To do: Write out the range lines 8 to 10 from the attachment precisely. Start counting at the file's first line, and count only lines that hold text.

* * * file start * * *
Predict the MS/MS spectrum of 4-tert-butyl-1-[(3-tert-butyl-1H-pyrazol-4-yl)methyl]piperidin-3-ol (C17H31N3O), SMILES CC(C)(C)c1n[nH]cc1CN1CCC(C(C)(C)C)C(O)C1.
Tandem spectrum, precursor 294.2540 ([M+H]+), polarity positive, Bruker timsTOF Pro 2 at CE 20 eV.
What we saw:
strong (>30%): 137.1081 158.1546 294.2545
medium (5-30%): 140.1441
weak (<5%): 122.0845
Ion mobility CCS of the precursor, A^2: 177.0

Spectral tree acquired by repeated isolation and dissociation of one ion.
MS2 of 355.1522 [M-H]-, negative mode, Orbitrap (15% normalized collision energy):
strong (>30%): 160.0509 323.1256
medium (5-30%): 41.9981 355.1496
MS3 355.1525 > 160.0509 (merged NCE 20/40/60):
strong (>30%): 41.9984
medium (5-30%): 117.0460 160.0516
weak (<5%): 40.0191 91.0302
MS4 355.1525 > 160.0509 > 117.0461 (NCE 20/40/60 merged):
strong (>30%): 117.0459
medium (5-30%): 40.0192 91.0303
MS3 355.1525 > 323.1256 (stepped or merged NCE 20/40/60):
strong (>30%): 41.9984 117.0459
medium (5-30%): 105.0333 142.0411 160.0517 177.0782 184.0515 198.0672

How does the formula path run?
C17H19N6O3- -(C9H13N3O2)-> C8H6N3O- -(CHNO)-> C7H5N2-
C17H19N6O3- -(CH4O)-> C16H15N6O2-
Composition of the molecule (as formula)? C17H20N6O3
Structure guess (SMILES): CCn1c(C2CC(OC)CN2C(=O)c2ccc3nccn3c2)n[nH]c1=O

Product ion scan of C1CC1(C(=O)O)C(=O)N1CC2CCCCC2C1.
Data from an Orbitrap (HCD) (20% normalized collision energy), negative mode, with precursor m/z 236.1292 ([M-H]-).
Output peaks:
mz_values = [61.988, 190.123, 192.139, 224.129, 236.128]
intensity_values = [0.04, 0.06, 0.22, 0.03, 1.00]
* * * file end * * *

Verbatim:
Spectral tree acquired by repeated isolation and dissociation of one ion.
MS2 of 355.1522 [M-H]-, negative mode, Orbitrap (15% normalized collision energy):
strong (>30%): 160.0509 323.1256